After that we donned our SCUBA gear, entered the pool as buddy teams, and headed to the shallow end where we practiced breathing underwater, clearing our masks and regulators, buddy breathing, and then finned a few laps around the deep end of the pool for an “orientation dive.” Next, we started “Ditch and Don” procedures in the deep end. At the pool bottom, we removed our gear in a specific order, took a last breath of compressed air, and then made a gradual ascent to the surface with the instructor “Safety Swimmer.” After reporting to the dive supervisor, we dove back down to our gear, began breathing off our regulator, then donned the rest of our gear in reverse order while performing our five-point checks. We then moved on to In Water Proficiencies (IWPs). For IWPs we again entered the pool as buddy pairs with SCUBA gear on, performed our buddy checks, and then treaded water for a minute before inflating our life preservers and finning to the shallow end.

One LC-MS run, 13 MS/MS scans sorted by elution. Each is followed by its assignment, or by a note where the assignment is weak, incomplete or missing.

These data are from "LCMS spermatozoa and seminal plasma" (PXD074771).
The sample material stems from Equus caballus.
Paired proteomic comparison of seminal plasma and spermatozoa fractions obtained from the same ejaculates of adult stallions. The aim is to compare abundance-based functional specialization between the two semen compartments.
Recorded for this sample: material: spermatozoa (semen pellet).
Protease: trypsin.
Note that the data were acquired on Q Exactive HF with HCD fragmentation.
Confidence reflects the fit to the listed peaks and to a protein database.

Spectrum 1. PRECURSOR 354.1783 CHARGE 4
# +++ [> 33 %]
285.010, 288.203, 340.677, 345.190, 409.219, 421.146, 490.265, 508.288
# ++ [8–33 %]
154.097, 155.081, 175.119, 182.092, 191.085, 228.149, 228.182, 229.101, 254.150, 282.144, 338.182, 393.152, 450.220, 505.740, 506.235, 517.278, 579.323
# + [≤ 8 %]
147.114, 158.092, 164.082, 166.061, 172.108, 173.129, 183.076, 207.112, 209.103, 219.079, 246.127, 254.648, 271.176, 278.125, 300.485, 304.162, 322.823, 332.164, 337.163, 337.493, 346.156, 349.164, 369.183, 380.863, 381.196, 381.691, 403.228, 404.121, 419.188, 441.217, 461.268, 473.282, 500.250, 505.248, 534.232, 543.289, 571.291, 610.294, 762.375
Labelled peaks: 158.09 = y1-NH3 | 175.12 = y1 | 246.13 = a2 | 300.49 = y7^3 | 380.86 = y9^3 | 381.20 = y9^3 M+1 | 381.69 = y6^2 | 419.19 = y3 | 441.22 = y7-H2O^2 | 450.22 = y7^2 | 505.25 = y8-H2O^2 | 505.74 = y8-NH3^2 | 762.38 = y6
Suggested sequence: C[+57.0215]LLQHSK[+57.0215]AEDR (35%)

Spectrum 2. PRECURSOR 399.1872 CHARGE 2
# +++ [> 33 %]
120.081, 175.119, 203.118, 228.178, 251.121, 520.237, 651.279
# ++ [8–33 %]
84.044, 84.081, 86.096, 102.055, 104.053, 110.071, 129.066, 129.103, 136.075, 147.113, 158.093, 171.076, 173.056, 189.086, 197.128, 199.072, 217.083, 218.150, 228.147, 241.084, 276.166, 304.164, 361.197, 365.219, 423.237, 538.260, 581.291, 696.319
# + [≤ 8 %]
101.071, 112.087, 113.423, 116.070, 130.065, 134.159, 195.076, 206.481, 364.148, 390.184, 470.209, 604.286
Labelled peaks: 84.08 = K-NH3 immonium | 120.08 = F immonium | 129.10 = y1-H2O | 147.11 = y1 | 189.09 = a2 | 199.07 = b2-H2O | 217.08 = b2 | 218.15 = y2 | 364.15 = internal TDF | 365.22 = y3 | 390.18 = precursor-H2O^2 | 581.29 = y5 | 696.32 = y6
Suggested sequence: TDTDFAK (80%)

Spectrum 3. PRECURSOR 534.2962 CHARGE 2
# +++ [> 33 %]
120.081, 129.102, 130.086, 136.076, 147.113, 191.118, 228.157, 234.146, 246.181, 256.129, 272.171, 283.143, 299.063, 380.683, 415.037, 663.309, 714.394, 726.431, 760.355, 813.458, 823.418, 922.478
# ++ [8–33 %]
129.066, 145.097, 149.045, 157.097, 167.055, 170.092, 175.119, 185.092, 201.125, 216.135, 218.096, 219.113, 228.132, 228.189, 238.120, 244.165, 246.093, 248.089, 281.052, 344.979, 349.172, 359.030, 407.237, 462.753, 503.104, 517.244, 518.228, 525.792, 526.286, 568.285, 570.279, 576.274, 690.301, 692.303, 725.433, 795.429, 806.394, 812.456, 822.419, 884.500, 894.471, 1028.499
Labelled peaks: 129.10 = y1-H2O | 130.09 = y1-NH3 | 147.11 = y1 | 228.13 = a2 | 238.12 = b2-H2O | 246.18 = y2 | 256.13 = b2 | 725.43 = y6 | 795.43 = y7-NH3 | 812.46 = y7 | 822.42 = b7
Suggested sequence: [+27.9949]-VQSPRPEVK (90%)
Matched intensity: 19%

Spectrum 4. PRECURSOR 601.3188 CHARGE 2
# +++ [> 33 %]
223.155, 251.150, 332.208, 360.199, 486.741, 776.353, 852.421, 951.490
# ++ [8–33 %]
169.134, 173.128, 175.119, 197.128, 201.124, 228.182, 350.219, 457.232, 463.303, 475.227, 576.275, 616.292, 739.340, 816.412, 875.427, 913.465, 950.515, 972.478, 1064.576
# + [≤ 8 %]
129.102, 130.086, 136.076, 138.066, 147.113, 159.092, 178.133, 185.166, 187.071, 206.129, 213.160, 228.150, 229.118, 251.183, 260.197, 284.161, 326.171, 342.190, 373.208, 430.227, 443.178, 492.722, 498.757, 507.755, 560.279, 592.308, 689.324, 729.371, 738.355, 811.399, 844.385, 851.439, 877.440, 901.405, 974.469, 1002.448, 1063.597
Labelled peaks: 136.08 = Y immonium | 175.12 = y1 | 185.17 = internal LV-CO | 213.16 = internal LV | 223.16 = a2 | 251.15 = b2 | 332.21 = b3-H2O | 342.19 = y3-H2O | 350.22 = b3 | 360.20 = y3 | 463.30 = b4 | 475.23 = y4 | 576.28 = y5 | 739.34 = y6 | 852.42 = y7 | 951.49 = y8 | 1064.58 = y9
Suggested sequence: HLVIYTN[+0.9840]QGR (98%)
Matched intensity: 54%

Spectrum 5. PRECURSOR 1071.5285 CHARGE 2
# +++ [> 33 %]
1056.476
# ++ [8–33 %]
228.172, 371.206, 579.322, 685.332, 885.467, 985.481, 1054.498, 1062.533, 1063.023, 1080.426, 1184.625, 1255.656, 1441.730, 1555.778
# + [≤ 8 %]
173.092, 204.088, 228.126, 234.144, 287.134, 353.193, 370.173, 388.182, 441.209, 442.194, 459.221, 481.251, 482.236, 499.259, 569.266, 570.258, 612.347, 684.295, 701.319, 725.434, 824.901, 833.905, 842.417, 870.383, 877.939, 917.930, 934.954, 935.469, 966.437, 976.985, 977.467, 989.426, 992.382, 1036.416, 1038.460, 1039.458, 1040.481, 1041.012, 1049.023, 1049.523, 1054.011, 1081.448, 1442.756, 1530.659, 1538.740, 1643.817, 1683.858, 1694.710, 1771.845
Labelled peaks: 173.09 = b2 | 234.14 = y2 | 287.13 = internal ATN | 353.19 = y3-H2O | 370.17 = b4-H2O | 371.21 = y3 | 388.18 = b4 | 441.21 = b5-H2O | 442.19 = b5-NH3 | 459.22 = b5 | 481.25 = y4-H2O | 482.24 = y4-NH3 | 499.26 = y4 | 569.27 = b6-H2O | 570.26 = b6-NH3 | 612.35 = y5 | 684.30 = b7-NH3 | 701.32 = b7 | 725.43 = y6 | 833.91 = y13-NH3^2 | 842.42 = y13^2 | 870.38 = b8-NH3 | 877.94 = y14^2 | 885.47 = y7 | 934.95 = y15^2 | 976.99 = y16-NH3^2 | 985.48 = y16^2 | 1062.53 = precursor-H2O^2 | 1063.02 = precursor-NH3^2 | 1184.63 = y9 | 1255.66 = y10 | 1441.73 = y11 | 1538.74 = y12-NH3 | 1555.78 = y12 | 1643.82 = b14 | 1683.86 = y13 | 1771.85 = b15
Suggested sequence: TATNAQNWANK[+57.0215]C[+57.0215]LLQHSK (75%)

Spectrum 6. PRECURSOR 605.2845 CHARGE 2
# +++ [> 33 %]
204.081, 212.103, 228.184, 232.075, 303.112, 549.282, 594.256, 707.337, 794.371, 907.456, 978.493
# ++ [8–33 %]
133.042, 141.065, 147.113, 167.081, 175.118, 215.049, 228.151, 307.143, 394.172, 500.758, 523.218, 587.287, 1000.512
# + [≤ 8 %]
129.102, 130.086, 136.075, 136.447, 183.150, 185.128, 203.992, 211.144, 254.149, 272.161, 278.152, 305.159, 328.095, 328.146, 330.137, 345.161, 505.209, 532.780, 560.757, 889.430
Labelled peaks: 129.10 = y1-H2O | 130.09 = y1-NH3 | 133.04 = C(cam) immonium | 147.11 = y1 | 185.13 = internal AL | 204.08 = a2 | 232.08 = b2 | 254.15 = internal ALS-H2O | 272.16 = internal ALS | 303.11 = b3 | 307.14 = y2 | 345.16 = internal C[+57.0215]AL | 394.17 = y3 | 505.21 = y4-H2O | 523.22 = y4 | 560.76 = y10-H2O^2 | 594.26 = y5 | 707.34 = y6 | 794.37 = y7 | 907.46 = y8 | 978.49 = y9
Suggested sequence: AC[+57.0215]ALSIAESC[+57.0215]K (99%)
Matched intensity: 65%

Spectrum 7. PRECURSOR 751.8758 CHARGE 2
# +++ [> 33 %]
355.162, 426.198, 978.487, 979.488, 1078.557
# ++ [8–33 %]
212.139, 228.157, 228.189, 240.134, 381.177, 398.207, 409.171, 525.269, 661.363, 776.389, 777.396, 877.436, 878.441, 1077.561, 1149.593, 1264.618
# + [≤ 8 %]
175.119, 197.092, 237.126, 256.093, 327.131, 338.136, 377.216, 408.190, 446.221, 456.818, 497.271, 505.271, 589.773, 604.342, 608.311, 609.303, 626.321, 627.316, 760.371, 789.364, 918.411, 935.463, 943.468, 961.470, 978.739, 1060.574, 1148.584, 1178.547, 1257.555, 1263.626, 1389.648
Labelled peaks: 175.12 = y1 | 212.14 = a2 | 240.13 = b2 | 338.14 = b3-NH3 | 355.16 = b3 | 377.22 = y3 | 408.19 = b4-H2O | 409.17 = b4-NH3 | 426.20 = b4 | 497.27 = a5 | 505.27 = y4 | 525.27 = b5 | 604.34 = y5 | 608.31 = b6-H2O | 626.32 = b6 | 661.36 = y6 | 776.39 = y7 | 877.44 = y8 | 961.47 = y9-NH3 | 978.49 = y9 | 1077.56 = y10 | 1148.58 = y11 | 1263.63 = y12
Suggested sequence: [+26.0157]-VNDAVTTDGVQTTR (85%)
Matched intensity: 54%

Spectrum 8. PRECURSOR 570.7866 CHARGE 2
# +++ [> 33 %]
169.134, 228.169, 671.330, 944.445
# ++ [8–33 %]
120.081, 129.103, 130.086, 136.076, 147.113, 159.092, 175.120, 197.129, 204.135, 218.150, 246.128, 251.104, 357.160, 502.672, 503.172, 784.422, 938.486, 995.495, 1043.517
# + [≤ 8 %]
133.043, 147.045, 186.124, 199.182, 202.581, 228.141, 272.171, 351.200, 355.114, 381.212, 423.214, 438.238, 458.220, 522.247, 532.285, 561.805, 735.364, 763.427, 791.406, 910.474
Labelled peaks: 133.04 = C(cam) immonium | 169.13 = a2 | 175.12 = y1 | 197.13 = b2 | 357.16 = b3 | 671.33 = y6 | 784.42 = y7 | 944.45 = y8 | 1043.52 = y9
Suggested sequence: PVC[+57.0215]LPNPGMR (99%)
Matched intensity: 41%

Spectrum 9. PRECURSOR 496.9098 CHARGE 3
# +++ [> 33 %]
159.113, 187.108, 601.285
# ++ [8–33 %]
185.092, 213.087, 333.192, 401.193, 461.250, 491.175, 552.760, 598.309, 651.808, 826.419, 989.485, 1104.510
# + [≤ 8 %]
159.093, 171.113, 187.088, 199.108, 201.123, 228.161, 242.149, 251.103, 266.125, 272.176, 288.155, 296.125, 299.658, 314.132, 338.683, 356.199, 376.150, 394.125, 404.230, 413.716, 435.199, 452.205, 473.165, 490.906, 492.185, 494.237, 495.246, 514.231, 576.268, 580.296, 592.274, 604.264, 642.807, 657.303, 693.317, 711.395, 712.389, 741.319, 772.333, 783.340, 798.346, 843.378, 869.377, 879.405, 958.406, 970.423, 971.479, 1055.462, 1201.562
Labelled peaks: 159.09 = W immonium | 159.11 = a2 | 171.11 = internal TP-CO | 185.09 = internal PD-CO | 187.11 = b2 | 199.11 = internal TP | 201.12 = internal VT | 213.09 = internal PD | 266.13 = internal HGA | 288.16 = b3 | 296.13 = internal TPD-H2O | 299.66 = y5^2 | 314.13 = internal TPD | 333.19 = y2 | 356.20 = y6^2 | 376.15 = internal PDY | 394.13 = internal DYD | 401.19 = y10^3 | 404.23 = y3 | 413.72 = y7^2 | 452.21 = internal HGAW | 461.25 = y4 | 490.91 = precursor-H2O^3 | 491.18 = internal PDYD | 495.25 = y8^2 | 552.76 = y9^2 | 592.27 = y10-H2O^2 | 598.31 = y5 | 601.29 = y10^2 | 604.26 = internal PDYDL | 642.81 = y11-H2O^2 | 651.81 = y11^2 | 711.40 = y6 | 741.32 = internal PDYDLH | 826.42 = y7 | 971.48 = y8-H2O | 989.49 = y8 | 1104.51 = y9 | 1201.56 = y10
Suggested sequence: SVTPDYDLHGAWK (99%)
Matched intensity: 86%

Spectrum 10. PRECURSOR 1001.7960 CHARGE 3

Once everyone reached the shallow end, we began “Pool Hits” – the evolution that usually generates the most anxiety. Each student fins down to the deep end and swims in a big square while looking at the pool bottom and waiting for “the hit.” An instructor dives from the surface and “imposes” a twenty second hit that includes ripping off the mask and regulator, removing fins, undoing straps, and generally throwing the student around the bottom of the pool. After the hit is imposed, the instructor signals the student by tapping him on the head, and the student goes to work problem solving. The first step is to retrieve the regulator and begin breathing again, then the student cycles through his five-point checks – air, reserve, strap, strap, strap. Each hit is graded and observed by the safety diver who is directly adjacent to the student with air if absolutely necessary. Later the hits are made more difficult by the instructors turning off the air and tying the regulator hose in knots behind the students back. The most important points are for the student to never panic, never lose his tanks, and to always secure his air first – since we as humans suck at breathing underwater. After each student received two light hits with most passing both hits, we called it a day and began cleaning and storing all of our gear. And so ended week two and the first day of Pool Week. Hooyah UMOC 109, Class 14-10-DMO!!!